Friday, 24 May 2019

Taking Time to Appreciate Where Our Food Comes From

Sometimes, it takes a dose of reality—or Mother Nature—for me to truly appreciate farmers.

It’s not that I don’t have an understanding of where my food comes from—my grandparents are generational canola producers, and I benefit from their crop year after year. (You do too—in more ways than you think!)

But sometimes, I take it for granted that there will always be a canola field for me to run around. The truth is, farming is hard work, and it’s susceptible to many factors—like the weather. And in Alberta, as well as in many parts of the world, there's nothing predictable about Mother Nature.

Every year, my grandpa worries until he can get his seed in for this growing season, a task made that much more difficult when the weather won't cooperate.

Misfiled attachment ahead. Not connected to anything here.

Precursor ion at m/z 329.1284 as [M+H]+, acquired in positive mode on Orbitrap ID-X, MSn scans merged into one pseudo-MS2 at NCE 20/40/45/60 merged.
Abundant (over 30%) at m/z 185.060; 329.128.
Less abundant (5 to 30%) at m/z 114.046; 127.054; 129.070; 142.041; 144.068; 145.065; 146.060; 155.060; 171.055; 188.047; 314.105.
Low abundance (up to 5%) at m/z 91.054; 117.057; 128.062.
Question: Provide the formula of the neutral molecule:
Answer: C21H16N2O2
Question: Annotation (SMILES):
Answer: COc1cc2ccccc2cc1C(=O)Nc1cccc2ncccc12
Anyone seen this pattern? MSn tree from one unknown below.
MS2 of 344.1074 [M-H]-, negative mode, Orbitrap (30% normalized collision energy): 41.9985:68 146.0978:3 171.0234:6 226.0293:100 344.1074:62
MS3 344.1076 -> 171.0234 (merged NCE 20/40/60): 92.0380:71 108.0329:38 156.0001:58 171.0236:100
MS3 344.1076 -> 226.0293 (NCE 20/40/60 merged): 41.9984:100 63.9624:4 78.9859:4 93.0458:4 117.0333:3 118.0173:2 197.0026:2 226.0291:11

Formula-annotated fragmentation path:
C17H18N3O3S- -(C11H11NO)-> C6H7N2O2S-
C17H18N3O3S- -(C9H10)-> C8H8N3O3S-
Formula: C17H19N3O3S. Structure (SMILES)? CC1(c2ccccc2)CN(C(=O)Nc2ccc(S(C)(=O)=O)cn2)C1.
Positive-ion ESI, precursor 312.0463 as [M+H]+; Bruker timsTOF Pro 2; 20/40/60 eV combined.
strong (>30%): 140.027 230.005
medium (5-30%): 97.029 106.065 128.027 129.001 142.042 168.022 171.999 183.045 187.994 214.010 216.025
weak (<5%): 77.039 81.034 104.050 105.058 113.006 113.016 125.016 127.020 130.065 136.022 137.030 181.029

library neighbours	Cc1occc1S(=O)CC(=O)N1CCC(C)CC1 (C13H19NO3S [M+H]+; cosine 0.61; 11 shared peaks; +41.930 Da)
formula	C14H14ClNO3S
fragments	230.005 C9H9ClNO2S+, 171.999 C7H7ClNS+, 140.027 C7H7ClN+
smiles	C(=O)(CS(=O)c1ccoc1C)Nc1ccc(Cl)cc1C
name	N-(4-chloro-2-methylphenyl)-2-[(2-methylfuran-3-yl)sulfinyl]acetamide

To give you some perspective, farmers need 14 weeks to grow a crop. Seeding can’t begin until all of the snow melts (we had snow in some parts of the province a couple of weeks ago) and the moisture-saturated land dries—which, if it's raining, like it is today, makes it even more challenging. And if all of last year's crops couldn’t be harvested, and still can’t because of the moisture in the soil, that could mean an extra delay in seeding.

Grandpa says he needs to take advantage of EVERY dry day if he’s going to get his crop in—and then, we all need to hope for perfect growing weather to ensure the seeds have enough time to grow. We live in Alberta though, so Grandma says we shouldn't hold our breath. (Seems like good advice, anyway!) As much as possible, Grandpa tries to plan ahead.

Which is what my parents are always telling me to do. Like, school assignment deadlines, and budgeting my allowance for unexpected things—because you never know what life challenge you'll need to deal with.

Gotta jet! Have a great weekend, whatever the weather.

~ Chase Superman Duffy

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